Need To Know: The Court Yard Hounds


By Dustin Fitzharris

In the spring of 2003 the Dixie Chicks went from country music's sweethearts to outcasts. While performing in London, their lead vocalist, Natalie Maines, told the audience, 'Just so you know, we're on the good side with y'all. We do not want this war, this violence, and we're ashamed that the president of the United States is from Texas.' Maines's words sent shock waves through the conservative country music community. Instantly, the Dixie Chicks' music was boycotted, sponsors dropped them, and fellow artists turned their noses up at the mention of their name. In the process, however, the Dixie Chicks gained a whole new fan base, including the LGBT community who admired their moxie and echoed Maines's sentiments about President Bush and the war.

The Dixie Chicks bounced back and scored big at the Grammy Awards, winning album, record, and song of the year for "Taking the Long Way Home." Then the music stopped. Maines had had enough and wanted to take a break. Her band mates, sisters Emily Robison and Martie Maguire, stood by in the wings waiting for Maines to return. Eventually the months turned into years and Robison and Maguire felt an aching in their creative souls. Enter the Court Yard Hounds, a brand new band that consists of only Robison and Maguire. The name was inspired by a novel Robison was reading called City of Thieves. Within the book there is another book called The Courtyard Hound. Their self-titled debut album, released earlier this month, debuted at number 7 on the Billboard charts.

Although they have a new name, in true Dixie Chicks fashion, they are already creating controversy. This time it's with a song called 'Ain't No Son,' which tells the story of a teenage boy who comes out to this father and then is disowned. The inspiration came from a TV special Robison was watching about teenage kids who are thrown out of their homes because of their sexuality. As Robison says, 'How can you have kids and love them so much and one day decide not to? It just boggled my mind.'

Out caught up with Maguire, who talked about that song, her thoughts on Sarah Palin, and why she thinks she is the "chick" that all the women want.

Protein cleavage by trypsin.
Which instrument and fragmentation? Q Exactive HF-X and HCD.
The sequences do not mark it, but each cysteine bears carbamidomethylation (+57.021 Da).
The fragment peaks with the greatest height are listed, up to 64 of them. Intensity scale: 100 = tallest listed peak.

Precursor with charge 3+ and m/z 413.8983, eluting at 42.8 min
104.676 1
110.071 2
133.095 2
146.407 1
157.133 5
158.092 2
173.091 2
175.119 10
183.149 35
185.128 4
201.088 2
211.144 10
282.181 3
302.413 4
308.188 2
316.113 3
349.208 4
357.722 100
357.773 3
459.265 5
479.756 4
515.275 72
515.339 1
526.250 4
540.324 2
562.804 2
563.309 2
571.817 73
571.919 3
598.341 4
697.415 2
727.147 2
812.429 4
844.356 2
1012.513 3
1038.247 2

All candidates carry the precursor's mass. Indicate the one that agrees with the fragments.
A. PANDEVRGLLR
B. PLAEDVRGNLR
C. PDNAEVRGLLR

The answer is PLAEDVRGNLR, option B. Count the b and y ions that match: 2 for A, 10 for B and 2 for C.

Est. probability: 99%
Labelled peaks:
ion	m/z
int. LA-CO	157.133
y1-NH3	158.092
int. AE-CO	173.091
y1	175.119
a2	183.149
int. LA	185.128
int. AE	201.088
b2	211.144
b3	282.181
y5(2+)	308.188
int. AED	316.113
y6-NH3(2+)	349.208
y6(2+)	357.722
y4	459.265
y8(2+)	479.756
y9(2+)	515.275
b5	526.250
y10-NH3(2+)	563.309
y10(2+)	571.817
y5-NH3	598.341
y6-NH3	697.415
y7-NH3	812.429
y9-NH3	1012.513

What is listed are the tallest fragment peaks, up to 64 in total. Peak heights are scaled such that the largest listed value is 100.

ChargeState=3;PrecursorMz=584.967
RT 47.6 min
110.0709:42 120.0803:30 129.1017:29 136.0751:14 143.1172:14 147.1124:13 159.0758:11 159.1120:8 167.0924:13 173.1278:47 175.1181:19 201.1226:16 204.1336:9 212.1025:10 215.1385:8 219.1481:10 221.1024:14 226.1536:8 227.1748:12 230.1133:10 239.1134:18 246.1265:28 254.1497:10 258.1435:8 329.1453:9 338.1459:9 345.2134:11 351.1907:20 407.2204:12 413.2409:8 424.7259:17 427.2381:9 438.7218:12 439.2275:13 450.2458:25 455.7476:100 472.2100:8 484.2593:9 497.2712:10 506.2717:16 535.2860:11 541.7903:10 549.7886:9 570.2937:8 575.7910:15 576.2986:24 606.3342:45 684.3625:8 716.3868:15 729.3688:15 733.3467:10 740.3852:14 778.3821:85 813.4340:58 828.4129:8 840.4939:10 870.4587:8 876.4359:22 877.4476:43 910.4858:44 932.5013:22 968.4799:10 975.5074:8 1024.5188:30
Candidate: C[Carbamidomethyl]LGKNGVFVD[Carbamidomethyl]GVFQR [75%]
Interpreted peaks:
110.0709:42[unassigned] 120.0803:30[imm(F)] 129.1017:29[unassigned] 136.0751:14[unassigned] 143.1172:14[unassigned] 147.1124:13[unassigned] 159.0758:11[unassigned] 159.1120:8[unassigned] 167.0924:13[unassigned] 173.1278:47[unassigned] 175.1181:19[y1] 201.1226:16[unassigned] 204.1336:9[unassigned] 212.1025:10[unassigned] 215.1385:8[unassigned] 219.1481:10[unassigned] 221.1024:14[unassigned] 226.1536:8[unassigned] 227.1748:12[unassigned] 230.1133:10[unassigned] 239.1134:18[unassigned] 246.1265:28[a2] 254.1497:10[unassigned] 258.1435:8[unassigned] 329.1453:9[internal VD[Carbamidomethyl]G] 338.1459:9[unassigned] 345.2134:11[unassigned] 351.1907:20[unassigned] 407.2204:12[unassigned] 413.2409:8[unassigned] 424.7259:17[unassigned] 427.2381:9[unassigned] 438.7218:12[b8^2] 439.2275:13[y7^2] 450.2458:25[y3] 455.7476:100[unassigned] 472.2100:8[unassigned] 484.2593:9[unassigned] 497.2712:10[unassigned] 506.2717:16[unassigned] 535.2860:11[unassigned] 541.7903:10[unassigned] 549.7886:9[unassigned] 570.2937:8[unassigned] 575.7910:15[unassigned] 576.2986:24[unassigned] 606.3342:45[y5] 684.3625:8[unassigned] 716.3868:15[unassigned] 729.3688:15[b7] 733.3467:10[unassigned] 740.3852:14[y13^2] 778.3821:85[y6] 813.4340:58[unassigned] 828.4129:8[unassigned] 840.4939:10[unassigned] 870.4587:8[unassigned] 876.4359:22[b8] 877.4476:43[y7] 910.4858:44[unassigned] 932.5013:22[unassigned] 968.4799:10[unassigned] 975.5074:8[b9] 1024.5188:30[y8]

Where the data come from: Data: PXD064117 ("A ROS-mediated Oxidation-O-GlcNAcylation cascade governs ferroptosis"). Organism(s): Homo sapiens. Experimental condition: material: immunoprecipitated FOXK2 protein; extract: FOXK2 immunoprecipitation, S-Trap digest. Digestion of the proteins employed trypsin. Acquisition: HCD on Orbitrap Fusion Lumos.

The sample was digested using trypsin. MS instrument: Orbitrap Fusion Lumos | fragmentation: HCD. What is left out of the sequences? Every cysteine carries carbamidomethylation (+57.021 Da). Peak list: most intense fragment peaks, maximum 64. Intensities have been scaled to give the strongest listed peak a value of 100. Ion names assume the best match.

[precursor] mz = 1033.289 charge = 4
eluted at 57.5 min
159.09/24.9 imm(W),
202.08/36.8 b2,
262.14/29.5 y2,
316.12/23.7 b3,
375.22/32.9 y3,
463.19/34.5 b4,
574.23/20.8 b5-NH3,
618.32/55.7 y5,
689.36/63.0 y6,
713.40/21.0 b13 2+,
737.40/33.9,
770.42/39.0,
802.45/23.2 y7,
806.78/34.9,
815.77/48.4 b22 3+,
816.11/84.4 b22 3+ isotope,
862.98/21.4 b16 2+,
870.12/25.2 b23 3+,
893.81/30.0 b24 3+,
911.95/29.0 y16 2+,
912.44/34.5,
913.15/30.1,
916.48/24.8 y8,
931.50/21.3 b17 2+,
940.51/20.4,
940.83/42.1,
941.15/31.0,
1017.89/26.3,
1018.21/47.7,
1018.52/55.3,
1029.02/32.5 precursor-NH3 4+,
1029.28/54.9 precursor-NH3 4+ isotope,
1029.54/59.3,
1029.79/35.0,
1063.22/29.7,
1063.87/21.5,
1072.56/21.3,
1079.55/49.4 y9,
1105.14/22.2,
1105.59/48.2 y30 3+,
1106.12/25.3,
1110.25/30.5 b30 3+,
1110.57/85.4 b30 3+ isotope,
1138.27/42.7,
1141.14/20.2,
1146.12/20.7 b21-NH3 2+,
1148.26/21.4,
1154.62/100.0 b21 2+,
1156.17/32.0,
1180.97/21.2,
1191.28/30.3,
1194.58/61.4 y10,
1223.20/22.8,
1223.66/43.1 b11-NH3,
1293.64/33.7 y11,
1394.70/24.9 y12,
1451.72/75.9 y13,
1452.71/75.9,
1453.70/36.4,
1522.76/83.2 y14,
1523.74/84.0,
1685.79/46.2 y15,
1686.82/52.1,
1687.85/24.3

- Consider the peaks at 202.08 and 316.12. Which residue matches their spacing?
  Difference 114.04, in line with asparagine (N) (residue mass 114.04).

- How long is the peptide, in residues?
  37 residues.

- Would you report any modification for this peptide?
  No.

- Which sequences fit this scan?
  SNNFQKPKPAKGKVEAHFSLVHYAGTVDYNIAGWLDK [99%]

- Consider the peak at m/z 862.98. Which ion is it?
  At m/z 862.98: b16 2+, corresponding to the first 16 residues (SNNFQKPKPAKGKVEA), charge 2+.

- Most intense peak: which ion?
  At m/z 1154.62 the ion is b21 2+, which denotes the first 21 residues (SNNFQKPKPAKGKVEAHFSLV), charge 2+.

Out: Before we talk about anything else, we need to talk about the song 'Ain't No Son.' Were you concerned about releasing a song about a gay teenager? How do you think country music fans are going to respond?
Martie Maguire: I really don't have a gauge on what the country music industry is anymore. After we had our controversy with them, I guess I just felt like I was the redheaded stepchild and kicked out of the inner family of that genre.

What are your thoughts on the country music community?
When I hear that country music is so racist or that it's so intolerant, I know it frustrates the hell of my friends who are embedded in the business. So, I know a lot of people who would say that it's not all like that. Obviously you try to stay away from generalizations about anything, but the fact that it's news that Chely Wright is gay, in this day and age, is that really news? I just don't understand.

Do you think country music is still conservative?
I think if I were to generalize, I would say, 'yes.' I don't think what happened, even to us, would've happened without a pretty conservative base. They tend to be Republican. They tend to be antigay.

Looking back now, how do you feel country music insiders responded to Natalie's comment about President Bush and the war?
After the documentary [Shut Up & Sing] came out and the Grammys, you could almost look out into the audience and see the country faces that so wished you hadn't won the Grammy.

Like who?
Reba McEntire. She wouldn't even clap. Then the camera panned to her, so she mustered a little applause for the camera. That was actually captured on the telecast. She's been outwardly critical of us. Some of it has been poking fun and that's fine, because we have been the butt of jokes. However, some of it, and not just Reba in particular, was pretty harsh. I think Natalie, as strong as she is, was really affected. She just got tired of everyone being in her face. It really haunted her for a while, and she feels free from that now.

Where does that experience sit with you today?
I feel like we gained so many fans just based on one little sentence, which is the greatest publicity stunt you could ever ask for, without it being a stunt. You say one thing and win tens of thousands of fans, and I really think we did.